Subscribe

Is the American market rigged?

The American market is rigged for upward redistribution of wealth. The wealthy corporations and individuals have the financial and political clout to change laws to benefit themselves.

  • close
    A trader passes by a screen displaying the tickers symbols for Bristol-Myers Squibb and Intelsat, Ltd. on the floor at the New York Stock Exchange (2013).
    Brendan McDermid/Reuters/File
    View Caption
  • About video ads
    View Caption
of

Much of the national debate about widening inequality focuses on whether and how much to tax the rich and redistribute their income downward.

But this debate ignores the upward redistributions going on every day, from the rest of us to the rich. These redistributions are hidden inside the market.

The only way to stop them is to prevent big corporations and Wall Street banks from rigging the market.

Recommended: Top ten highest rated CEOs of 2015 are not the ones you would expect

For example, Americans pay more for pharmaceuticals than do the citizens of any other developed nation.

That’s partly because it’s perfectly legal in the U.S. (but not in most other nations) for the makers of branded drugs to pay the makers of generic drugs to delay introducing cheaper unbranded equivalents, after patents on the brands have expired.

This costs you and me an estimated $3.5 billion a year – a hidden upward redistribution of our incomes to Pfizer, Merck, and other big proprietary drug companies, their executives, and major shareholders.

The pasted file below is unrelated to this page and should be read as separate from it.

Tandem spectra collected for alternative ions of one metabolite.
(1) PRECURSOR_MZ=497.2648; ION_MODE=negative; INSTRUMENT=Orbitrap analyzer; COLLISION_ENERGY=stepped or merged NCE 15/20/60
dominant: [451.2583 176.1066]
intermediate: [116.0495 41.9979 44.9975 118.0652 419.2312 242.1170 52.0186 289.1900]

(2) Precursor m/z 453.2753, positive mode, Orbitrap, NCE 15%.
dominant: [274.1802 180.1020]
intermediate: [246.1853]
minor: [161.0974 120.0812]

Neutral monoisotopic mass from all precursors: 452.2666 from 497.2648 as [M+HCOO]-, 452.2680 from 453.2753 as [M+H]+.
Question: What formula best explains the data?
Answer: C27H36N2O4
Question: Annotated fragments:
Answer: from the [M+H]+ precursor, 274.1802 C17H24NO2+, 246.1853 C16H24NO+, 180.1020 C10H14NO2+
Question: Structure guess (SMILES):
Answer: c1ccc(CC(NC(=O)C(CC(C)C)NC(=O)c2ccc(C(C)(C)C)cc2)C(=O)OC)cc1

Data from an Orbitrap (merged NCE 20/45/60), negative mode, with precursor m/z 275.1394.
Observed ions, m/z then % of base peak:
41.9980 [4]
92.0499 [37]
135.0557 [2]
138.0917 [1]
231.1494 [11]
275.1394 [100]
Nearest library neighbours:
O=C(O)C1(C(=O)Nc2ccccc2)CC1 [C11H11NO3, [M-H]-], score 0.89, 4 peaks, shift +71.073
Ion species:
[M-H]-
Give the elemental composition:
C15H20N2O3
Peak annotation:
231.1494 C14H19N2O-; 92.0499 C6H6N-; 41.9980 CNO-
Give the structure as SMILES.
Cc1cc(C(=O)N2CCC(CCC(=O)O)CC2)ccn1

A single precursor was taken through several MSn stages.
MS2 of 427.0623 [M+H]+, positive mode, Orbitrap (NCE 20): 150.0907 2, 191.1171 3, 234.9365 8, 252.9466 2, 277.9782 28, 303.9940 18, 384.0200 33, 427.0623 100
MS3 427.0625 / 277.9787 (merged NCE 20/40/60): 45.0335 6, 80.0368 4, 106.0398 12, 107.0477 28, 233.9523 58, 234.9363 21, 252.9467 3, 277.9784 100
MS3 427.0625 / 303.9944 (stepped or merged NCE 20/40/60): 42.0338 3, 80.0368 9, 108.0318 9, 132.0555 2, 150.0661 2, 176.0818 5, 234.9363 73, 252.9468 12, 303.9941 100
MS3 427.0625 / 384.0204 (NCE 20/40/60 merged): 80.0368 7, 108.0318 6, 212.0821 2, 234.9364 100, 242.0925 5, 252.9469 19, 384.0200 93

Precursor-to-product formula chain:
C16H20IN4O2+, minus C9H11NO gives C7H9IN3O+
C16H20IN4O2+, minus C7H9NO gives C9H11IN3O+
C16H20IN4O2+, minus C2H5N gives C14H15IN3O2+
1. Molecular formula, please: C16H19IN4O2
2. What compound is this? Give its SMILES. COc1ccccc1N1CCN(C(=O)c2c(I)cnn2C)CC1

We also pay more for Internet service than do the inhabitants of any other developed nation.

The average cable bill in the United States rose 5 percent in 2012 (the latest year available), nearly triple the rate of inflation.

Why? Because 80 percent of us have no choice of Internet service provider, which allows them to charge us more.

Internet service here costs 3 and-a-half times more than it does in France, for example, where the typical customer can choose between 7 providers.  

And U.S. cable companies are intent on keeping their monopoly.

It’s another hidden upward distribution – from us to Comcast, Verizon, or another giant cable company, its executives and major shareholders.

Likewise, the interest we pay on home mortgages or college loans is higher than it would be if the big banks that now dominate the financial industry had to work harder to get our business.

As recently as 2000, America’s five largest banks held 25 percent of all U.S. banking assets. Now they hold 44 percent – which gives them a lock on many such loans.

If we can’t repay, forget using bankruptcy. Donald Trump can go bankrupt four times and walk away from his debts, but the bankruptcy code doesn’t allow homeowners or graduates to reorganize unmanageable debts.

So beleaguered homeowners and graduates don’t have any bargaining leverage with creditors – exactly what the financial industry wants.  

The net result: another hidden upward redistribution – this one, from us to the big banks, their executives, and major shareholders.

Some of these upward redistributions seem to defy gravity. Why have average domestic airfares risen 2.5% over the past, and are now at their the highest level since the government began tracking them in 1995 – while fuel prices, the largest single cost for the airlines, have plummeted?